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Fancy Films Managing Director, Keryn Nossal

Keryn Nossal, Managing Director of Fancy Films and Board Member of Women in Film and Television Victoria, is consciously and single mindedly pursuing her legacy of leaving a more inclusive and sustainable world for future generations. Through embedding this into the core of her B Corp certified  20 year old business Fancy Films, Keryn uses the medium of screen and storytelling to transform culture, shift minds and create lasting social impact.

Her pro bono work for the Melbourne Indigenous Transition School (MITS) led to a personal commitment taking on the role of host mum to two schoolboys from Tiwi during 2021 and 2022.

How does Fancy Films embed business for good into its core business?

Our B Corp business model is “Designed to Give,” which recognises a standing commitment to provide significant portions of company profits, revenue, equity or time to charitable causes. In other words our paying clients contribute to funding our pro bono and social impact work.

We are a B Corp because I’m passionate about accelerating a global cultural shift which is redefining success in business to build a more inclusive and sustainable economy.

It’s pushing us to be a better business.

What can businesses do to deliver meaningful social impact?

They can certify to become part of the B Corp Community! For us the stories we make through our short films amplify voices, shed light on important issues and create social impact. That impact is measured …paving the way for positive change.

I believe we are here to make an impact.

For me, I have a vehicle for that, Fancy Films, which involves creativity and defiant optimism. Most companies can find that vehicle and a way to make that impact if they look.

Tell us about your personal journey and interest in Reconciliation and pro bono work with the Melbourne Indigenous Transition School (MITS).

My family hosted two schoolboys from Tiwi in 2021 and into 2022, this happened through my pro bono work for their school MITS.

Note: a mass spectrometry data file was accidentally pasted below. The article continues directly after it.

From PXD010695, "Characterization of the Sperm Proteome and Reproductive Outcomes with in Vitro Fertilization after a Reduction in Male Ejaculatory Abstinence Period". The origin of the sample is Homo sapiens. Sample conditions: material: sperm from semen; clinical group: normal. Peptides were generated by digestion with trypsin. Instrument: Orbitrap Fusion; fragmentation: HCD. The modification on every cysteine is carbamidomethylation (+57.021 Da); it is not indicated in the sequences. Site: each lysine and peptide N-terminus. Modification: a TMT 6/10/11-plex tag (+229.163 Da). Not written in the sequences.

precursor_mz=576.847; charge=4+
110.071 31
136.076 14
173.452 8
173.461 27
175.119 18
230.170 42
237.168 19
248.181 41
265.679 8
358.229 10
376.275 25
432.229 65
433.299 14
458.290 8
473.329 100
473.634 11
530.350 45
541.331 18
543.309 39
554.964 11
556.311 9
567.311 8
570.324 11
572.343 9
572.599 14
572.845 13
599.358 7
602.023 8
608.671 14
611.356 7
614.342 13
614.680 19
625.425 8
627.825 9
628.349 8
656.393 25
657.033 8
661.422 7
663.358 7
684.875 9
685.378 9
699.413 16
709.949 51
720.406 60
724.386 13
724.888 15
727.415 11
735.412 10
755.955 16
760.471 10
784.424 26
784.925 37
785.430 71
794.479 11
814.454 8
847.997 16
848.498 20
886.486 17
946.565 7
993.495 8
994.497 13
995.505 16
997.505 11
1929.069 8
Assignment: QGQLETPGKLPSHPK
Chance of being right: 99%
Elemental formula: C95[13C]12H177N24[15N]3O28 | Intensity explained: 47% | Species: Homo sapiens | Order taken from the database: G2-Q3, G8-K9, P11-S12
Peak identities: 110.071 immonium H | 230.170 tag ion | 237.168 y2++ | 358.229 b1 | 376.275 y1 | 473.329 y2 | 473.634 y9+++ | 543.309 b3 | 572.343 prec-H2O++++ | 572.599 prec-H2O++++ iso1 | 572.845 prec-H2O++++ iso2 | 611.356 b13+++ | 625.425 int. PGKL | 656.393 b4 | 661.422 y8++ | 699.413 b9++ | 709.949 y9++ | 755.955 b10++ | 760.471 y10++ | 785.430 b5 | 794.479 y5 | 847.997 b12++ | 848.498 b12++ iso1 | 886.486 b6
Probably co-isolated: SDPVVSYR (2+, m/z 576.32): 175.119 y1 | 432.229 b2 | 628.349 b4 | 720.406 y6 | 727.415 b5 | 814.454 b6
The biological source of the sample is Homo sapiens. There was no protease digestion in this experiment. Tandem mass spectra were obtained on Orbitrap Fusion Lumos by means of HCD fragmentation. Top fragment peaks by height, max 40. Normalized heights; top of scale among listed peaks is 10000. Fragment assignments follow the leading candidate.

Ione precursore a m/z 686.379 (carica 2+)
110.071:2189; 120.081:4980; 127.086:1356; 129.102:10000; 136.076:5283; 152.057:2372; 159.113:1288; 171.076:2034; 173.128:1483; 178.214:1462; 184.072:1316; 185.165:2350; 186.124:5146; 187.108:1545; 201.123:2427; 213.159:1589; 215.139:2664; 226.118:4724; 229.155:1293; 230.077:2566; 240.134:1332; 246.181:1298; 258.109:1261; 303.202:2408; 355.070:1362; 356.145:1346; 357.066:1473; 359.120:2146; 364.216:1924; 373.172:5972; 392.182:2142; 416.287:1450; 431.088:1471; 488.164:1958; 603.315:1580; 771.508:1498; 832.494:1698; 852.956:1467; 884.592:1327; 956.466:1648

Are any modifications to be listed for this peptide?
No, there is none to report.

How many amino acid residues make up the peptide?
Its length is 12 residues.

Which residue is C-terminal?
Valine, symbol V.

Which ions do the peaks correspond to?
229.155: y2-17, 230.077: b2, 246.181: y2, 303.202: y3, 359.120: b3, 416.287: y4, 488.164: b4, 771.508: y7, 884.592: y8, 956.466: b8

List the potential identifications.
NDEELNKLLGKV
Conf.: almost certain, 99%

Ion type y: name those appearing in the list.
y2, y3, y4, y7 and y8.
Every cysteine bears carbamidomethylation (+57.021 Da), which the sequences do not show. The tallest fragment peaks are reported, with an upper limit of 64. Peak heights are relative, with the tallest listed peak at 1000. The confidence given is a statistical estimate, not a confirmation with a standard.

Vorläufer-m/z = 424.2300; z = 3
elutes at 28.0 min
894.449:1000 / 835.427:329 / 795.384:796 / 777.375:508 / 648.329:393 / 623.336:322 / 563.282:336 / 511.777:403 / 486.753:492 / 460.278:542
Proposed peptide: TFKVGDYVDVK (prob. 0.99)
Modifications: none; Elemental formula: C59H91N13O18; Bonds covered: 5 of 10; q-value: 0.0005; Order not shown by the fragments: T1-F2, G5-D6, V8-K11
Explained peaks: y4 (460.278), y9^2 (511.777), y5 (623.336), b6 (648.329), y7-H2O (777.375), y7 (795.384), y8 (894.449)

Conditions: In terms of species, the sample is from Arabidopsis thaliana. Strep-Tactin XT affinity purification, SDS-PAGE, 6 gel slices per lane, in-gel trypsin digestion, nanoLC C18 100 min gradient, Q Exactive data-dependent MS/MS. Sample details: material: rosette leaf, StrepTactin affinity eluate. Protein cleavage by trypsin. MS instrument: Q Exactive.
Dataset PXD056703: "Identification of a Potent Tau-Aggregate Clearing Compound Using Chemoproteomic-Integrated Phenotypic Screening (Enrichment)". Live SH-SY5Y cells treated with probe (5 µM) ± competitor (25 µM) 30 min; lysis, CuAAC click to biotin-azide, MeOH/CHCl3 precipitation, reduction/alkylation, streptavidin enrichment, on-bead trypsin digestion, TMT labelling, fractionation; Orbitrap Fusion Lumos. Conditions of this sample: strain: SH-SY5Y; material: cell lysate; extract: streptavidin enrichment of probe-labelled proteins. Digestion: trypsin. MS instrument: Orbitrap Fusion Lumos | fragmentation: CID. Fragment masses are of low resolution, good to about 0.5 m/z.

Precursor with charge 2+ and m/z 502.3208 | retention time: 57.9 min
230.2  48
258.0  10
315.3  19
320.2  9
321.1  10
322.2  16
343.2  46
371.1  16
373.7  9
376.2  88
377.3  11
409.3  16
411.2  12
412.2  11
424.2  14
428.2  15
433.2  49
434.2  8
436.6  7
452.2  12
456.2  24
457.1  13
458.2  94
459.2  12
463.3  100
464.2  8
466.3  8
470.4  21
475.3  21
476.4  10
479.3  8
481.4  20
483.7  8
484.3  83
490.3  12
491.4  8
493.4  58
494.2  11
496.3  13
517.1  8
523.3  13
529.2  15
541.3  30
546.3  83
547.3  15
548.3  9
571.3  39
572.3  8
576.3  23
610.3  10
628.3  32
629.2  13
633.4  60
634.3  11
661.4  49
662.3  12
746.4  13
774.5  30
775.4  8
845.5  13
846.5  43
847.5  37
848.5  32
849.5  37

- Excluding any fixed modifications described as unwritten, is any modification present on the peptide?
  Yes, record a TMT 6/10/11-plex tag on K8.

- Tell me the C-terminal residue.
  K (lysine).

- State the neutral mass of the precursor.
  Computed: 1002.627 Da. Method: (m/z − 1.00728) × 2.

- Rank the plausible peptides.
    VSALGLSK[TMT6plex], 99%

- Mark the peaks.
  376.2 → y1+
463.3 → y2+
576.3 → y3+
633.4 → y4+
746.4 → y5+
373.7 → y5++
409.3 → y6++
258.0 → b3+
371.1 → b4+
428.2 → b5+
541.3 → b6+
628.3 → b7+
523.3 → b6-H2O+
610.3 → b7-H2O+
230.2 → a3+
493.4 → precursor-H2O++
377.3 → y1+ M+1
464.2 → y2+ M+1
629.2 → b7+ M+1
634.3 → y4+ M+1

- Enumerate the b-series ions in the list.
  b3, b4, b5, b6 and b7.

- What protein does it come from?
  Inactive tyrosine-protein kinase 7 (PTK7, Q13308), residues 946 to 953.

If you define your purpose, you can use your job as a platform for change. For me, my legacy is about making as much positive change as you can, affecting as much doing as much as you possibly can. If I don’t do the things that create a positive impact, then I do not feel fulfilled.

Reconciliation is not something that one decides to do – it’s a process, which for me began when I walked the Sydney Harbour Bridge with my family in 2000. It’s been a process that has involved making a conscious decision to make friends with Aboriginal and Torres Strait Islander people. Using my work as an opportunity for those friendships led to MITS asking me to make the first of many pro bono films to help spread the word of their good work, and attract support, funding and philanthropy. That work led to MITS asking me to become a host mum to two year 7 boys.

Today I feel grateful that their parents trusted me to be a host mum and that I have many Indigenous friends and colleagues. As Reconciliation Australia CEO, Karen Mundine says “The real work of reconciliation happens in our everyday actions and interactions; where we live, work, learn and socialise.”

How have you used film to capture hearts and minds to embrace change?

Fancy has been built on a strong foundation of quality productions specialising in factual content for orgnisations, governments and universities. We have evolved into a new era of creative communications where our mission brings all facets of creative ideas to drive purpose driven content for strategic engagement and social impact.

We are committed to creating lasting impact by contributing to the conversation around the key themes of homelessness & disadvantage, inclusion & diversity including gender equality, Indigenous education and cross-cultural awareness.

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Posted by Jade Collins - Femeconomy Director

Jade Collins has 20 years’ global experience in corporate executive Human Resources and management consulting roles in the Mining, Energy and Aerospace industries, leading large scale, complex multi-million-dollar change management programs. Jade finds the combination of her HR, Psychology and MBA qualifications and her leadership experience is invaluable for increasing gender equality in leadership across industries. Jade was a member of the Queensland Government's Strategic Advisory Group for the Toward Gender Parity: Women on Boards Initiative and the 2019 CQU Alumni of the Year for Social Impact for her work with Femeconomy.